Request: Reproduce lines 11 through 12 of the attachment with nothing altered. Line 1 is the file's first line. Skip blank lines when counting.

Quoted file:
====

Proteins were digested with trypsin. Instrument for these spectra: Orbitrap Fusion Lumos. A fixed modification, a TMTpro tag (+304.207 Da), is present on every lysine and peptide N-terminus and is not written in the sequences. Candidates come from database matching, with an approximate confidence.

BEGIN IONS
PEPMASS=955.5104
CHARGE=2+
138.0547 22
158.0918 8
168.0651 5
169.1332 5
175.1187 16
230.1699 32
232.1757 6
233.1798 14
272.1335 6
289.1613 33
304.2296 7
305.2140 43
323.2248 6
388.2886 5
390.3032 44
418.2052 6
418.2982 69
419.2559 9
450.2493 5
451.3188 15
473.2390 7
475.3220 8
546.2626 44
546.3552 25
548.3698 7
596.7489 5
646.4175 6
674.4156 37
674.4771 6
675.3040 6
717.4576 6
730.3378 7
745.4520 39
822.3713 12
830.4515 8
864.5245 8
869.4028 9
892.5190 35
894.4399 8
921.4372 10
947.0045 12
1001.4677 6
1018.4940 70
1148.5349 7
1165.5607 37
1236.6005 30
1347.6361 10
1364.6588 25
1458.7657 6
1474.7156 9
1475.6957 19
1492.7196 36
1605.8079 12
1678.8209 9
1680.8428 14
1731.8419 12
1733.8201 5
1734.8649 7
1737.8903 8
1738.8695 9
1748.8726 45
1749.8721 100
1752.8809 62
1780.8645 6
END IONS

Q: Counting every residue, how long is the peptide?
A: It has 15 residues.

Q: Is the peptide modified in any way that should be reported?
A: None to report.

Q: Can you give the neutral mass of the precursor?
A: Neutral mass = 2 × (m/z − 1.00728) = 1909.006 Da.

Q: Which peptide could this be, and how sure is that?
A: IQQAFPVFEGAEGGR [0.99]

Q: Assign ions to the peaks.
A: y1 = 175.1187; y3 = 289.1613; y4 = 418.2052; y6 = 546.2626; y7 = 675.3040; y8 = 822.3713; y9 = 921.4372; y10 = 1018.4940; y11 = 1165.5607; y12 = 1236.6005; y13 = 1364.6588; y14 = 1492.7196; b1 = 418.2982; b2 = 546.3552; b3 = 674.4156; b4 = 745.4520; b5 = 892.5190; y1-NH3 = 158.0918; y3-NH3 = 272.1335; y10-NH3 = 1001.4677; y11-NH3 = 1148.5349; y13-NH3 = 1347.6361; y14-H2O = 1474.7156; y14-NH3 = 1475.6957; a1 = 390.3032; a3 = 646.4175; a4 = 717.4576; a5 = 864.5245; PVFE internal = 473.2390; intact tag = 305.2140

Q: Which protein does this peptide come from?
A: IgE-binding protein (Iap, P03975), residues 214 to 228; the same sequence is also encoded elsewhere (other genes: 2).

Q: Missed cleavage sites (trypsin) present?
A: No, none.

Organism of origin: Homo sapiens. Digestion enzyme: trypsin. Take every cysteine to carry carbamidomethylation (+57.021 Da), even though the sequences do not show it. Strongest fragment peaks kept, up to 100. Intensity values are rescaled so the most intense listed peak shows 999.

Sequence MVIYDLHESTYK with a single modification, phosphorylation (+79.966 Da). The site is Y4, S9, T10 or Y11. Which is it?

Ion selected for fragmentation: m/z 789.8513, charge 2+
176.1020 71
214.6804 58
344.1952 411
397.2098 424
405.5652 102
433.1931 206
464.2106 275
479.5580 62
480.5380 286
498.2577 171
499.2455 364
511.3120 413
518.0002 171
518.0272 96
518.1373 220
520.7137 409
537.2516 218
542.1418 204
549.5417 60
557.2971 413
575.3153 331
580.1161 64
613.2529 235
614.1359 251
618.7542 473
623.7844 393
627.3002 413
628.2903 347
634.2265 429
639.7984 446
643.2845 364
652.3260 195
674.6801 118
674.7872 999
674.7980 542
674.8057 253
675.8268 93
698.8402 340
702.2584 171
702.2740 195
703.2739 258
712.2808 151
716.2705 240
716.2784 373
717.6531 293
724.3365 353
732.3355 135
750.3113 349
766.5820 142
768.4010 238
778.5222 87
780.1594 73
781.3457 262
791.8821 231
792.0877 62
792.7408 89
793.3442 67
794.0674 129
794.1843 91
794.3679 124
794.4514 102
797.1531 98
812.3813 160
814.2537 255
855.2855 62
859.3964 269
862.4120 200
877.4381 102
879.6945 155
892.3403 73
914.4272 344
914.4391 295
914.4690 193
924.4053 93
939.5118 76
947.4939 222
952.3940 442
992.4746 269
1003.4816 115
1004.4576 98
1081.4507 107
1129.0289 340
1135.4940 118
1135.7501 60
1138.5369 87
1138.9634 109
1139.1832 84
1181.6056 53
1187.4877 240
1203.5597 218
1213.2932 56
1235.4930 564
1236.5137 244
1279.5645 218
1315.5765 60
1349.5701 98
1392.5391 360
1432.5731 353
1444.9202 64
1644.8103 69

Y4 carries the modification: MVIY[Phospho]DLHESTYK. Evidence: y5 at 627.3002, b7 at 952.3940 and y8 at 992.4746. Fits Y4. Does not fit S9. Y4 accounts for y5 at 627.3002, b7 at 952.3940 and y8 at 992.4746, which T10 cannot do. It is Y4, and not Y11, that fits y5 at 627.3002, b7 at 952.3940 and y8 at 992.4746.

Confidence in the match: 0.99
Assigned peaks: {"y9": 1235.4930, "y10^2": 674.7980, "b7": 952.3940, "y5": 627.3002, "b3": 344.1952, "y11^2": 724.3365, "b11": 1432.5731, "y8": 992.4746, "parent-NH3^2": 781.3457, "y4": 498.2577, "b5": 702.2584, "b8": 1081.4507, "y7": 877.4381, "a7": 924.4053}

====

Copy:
232.1757 6
233.1798 14